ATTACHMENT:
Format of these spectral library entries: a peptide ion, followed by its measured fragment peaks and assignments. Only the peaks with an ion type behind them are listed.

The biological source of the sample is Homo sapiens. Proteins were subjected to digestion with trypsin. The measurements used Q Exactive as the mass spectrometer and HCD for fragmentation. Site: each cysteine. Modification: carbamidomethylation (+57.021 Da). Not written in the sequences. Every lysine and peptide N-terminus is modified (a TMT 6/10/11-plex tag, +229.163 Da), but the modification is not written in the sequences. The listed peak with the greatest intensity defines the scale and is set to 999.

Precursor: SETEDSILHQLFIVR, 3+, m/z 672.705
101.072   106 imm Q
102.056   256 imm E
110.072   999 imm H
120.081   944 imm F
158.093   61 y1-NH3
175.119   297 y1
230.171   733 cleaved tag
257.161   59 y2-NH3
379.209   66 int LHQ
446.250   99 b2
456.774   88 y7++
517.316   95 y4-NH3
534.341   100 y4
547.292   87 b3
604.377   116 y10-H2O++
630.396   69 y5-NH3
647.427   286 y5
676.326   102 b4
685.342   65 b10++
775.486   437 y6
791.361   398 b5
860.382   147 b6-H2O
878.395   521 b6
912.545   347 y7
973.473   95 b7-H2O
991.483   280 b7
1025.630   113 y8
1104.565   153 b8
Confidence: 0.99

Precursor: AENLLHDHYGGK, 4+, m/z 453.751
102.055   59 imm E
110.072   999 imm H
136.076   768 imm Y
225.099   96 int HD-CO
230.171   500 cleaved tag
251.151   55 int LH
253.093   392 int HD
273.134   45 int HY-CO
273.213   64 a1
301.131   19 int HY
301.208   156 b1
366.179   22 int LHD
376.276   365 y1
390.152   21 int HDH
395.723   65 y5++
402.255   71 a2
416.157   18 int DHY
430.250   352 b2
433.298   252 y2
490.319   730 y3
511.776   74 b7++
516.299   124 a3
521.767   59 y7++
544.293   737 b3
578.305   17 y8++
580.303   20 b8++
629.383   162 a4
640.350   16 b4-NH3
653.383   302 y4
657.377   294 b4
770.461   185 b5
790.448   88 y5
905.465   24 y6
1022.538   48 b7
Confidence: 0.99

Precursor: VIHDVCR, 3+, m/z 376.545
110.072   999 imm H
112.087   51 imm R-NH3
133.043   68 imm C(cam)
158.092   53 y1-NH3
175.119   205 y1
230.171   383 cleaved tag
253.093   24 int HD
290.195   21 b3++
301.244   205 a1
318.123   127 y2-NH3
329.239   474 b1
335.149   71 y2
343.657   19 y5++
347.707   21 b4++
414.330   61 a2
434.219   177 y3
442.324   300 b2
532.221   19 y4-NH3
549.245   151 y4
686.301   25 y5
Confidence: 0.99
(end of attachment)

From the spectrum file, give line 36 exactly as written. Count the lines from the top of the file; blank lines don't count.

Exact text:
136.076   768 imm Y